We had made the move to Missouri in search of better employment. But another perk of the move was being closer to Betsy’s family. One of the disadvantages was being further from mine. One thousand miles dividend both ends. Living at either end means we are close to one and far from the other.
The other solution, to be between, is what my brother did with his location — which made him close to neither.
So with their first granddaughter now 1,000 miles away, my folks took a trip that same summer to visit her. Thus today’s blast from the past.
I look at the pictures from that trip, and think how different things are in them than they will be in a couple months when we have another family visit here, for a big event in that same granddaughter’s life.
What I am noticing is who will be missing that is in these pictures — my dad. How he looks in the pictures, vs. my memories of him, is also an interesting thing. Growing up, my dad was always 6 feet tall. My brother grew to be 6 feet 1 inch (or was it two inches). I topped out (so I thought) at 5 feet 10 1/2 inches. That half inch was important, because my sister was 5 feet 9 3/4.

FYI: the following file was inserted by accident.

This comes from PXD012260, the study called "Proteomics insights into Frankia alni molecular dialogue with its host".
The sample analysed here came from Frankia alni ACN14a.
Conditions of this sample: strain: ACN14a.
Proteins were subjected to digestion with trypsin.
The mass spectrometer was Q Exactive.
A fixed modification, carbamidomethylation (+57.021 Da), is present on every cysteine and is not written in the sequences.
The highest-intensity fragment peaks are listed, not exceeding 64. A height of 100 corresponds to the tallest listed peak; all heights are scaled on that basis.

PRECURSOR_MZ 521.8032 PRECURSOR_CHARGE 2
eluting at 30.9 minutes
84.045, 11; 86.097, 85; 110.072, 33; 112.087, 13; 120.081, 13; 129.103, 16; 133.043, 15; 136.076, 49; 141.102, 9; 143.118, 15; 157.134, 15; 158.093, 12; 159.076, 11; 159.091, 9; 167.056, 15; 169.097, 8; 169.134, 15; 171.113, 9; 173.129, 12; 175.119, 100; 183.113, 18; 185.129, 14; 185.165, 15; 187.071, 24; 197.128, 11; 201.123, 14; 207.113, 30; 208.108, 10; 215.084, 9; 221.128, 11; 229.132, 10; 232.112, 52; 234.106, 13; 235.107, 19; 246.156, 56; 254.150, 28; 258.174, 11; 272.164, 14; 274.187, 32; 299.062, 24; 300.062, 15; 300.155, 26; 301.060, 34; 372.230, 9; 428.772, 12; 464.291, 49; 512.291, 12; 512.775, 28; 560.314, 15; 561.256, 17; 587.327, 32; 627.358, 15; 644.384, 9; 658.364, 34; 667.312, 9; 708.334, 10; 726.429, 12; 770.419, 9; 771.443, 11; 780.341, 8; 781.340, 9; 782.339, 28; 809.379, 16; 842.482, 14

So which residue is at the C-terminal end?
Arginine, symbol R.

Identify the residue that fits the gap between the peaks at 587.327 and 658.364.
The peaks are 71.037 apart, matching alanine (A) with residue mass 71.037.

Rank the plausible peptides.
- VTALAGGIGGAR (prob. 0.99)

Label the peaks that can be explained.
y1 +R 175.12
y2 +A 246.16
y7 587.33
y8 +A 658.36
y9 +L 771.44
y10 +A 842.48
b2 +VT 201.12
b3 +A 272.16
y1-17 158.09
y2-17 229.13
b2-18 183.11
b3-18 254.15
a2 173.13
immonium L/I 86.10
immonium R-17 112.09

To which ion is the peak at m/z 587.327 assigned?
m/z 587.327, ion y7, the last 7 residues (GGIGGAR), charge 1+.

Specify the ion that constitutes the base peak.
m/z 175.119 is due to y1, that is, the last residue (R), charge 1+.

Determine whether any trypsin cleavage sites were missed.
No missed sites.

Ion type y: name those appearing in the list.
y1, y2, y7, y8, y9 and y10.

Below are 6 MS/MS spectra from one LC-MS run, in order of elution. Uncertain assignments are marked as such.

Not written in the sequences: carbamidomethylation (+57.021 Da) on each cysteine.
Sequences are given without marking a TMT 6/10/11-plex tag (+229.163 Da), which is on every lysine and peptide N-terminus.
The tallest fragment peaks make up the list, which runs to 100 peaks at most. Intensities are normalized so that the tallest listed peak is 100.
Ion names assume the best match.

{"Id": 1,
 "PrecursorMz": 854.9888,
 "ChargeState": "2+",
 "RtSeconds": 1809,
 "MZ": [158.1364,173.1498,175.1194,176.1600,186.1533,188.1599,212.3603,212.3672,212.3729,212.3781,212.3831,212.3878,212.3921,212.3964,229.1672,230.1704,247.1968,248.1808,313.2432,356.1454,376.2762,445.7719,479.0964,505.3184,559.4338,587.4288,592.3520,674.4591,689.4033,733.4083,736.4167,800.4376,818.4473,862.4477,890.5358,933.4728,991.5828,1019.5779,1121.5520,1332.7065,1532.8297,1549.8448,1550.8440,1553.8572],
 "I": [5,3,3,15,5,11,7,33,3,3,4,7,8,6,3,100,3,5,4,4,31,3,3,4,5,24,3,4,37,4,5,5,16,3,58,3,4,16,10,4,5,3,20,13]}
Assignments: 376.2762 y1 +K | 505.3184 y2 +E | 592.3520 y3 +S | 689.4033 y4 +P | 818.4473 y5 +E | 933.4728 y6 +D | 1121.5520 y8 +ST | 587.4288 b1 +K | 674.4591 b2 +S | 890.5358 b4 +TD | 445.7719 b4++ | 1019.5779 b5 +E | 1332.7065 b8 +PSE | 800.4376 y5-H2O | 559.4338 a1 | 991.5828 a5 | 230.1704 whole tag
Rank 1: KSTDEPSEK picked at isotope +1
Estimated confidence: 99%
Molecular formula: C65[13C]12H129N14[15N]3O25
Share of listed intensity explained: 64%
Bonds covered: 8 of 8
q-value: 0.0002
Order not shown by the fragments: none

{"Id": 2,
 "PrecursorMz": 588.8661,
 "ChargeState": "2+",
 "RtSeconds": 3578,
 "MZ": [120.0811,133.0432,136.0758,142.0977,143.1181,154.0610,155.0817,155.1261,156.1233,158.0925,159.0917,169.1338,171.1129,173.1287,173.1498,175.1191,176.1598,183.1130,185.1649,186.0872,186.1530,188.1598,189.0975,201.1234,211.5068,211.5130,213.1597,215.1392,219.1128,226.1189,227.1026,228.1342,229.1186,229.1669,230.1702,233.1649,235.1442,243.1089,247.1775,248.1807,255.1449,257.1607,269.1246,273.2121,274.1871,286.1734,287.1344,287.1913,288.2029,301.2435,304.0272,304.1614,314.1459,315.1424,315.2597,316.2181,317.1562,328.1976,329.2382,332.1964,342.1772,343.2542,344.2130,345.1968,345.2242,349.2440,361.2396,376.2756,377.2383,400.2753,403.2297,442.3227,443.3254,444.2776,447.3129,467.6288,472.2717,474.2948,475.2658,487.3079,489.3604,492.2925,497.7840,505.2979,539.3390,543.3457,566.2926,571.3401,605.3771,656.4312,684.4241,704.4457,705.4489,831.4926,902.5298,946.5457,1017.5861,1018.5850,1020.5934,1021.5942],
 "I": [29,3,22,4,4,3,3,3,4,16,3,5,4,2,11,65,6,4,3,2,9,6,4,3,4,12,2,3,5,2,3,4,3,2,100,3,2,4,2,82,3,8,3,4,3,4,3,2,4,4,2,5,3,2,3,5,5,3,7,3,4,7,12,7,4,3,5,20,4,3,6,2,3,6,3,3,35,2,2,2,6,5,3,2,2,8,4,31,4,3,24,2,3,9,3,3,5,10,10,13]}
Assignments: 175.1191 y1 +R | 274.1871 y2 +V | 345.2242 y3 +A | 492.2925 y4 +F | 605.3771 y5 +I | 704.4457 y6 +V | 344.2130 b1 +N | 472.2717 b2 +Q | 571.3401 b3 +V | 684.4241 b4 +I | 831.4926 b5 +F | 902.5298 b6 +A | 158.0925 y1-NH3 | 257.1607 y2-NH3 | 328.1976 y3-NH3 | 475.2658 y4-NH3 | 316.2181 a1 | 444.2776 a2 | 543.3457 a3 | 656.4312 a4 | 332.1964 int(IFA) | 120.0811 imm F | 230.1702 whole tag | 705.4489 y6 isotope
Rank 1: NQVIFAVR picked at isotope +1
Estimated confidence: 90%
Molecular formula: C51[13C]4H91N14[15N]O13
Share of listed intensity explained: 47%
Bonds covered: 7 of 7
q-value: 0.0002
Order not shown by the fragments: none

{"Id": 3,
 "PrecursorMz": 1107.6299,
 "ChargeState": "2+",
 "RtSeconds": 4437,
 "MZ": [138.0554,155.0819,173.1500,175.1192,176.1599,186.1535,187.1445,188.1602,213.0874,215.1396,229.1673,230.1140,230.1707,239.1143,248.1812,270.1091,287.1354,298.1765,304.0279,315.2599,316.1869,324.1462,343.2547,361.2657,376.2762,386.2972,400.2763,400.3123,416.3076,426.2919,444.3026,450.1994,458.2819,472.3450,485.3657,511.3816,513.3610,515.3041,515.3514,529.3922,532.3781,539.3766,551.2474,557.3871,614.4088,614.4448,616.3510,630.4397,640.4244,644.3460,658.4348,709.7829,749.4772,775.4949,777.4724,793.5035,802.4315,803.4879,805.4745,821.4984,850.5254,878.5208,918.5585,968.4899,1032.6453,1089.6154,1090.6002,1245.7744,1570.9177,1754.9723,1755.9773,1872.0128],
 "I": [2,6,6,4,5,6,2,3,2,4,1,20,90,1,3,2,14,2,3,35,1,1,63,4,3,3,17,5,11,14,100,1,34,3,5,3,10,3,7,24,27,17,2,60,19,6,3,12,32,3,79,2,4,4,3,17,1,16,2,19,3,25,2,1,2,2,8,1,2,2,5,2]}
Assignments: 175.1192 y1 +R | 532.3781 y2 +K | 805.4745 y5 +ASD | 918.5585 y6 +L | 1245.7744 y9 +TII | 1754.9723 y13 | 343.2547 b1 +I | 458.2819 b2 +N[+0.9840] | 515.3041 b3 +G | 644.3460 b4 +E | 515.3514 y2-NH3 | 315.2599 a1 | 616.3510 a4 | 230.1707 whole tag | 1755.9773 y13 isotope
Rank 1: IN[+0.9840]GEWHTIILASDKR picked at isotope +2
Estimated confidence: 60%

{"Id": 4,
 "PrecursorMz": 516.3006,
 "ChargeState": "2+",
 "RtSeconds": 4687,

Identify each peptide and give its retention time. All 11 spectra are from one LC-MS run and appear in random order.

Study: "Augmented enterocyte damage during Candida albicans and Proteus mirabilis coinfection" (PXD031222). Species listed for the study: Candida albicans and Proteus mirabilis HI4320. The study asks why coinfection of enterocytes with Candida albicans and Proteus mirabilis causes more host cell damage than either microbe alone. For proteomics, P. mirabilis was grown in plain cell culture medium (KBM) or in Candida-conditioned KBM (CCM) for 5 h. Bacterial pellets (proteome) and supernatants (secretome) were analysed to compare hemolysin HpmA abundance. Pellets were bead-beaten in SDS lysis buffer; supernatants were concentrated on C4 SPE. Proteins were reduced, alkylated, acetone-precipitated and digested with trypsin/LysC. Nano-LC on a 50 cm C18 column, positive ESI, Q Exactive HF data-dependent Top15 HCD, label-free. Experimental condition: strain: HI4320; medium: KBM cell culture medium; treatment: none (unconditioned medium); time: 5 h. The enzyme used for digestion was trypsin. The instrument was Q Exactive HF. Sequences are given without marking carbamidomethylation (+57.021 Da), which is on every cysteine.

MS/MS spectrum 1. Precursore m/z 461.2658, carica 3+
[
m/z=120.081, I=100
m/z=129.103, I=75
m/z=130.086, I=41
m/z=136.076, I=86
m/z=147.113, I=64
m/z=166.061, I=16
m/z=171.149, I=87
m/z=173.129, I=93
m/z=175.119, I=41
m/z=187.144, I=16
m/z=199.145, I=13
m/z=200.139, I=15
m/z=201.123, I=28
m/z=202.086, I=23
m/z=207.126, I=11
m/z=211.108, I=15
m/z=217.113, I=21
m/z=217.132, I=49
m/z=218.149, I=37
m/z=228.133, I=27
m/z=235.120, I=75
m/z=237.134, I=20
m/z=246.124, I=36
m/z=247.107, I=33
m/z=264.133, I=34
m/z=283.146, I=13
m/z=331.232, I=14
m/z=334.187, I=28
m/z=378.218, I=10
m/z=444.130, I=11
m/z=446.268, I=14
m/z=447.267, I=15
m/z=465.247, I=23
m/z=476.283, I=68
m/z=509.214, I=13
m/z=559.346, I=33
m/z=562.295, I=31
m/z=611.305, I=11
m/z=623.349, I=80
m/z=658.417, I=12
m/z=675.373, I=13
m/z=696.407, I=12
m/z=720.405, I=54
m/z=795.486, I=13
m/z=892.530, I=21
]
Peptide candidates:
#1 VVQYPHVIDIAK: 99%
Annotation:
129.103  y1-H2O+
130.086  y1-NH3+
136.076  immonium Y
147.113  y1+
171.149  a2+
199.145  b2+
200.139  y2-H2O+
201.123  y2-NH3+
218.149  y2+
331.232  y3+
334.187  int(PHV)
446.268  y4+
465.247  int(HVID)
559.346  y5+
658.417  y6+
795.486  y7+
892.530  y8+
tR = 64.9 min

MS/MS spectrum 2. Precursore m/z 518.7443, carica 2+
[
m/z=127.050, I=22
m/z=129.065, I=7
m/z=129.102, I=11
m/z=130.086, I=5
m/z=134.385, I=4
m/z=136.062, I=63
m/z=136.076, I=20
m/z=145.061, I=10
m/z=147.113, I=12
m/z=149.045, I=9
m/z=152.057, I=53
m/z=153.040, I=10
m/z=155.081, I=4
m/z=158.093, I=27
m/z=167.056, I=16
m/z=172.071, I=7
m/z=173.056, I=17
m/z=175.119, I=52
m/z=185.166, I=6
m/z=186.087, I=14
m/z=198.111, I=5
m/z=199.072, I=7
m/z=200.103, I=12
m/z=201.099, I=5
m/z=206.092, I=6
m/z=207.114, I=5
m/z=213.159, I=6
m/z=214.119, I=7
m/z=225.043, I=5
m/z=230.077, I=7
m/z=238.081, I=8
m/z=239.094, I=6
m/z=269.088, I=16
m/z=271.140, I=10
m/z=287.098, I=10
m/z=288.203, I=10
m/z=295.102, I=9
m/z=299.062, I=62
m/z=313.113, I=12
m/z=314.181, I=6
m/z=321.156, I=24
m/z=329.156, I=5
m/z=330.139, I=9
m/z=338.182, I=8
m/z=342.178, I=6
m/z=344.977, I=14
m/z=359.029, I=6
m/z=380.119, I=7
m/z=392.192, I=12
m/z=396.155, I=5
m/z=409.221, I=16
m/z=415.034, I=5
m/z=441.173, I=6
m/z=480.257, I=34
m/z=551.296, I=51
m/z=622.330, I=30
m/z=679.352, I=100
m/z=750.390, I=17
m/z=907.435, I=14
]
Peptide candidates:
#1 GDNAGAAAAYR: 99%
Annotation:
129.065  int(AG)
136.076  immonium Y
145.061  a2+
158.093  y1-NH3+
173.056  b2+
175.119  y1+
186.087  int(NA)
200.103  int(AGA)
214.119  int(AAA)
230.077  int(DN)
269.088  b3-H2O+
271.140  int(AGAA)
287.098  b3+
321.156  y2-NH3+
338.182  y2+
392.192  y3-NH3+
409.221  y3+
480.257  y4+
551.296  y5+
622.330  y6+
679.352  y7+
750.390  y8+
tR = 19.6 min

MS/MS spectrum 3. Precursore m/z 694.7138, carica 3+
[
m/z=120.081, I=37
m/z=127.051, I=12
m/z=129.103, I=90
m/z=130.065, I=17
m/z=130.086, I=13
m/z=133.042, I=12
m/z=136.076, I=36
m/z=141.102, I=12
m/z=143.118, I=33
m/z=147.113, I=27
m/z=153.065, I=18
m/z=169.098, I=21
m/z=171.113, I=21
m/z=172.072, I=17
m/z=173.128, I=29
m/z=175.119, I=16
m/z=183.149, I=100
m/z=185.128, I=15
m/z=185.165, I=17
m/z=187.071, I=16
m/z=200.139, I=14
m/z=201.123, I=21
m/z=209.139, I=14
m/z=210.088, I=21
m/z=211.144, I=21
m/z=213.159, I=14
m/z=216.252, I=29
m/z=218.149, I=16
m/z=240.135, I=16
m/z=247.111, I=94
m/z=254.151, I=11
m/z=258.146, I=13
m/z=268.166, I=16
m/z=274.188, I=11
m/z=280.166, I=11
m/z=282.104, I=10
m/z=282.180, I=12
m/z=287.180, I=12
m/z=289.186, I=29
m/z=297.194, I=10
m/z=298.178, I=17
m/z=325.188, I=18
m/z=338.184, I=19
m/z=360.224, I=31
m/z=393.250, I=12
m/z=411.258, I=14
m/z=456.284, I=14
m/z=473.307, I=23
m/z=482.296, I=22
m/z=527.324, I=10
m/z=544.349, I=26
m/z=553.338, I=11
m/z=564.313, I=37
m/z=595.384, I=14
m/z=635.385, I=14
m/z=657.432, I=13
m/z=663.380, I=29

But in these pictures I am taller than my dad. He also looks older than my main memories of him, and carries a cane. He was always older than I thought he was, having married late, but I can see that even here the Parkinson’s, that finally became the overriding health factor of his later years, was exerting its early signs.
Everyone had a good time together — even the granddaughter who allowed herself to be held and played with and might or might not remember much of all these people that came and went.
You need to learn to take advantage of these visits. The further away you are the more you realize how rare and valuable they are. Everything seems set and permanent while you are together. It isn’t until you look back that you realize how quickly everything grows and changes.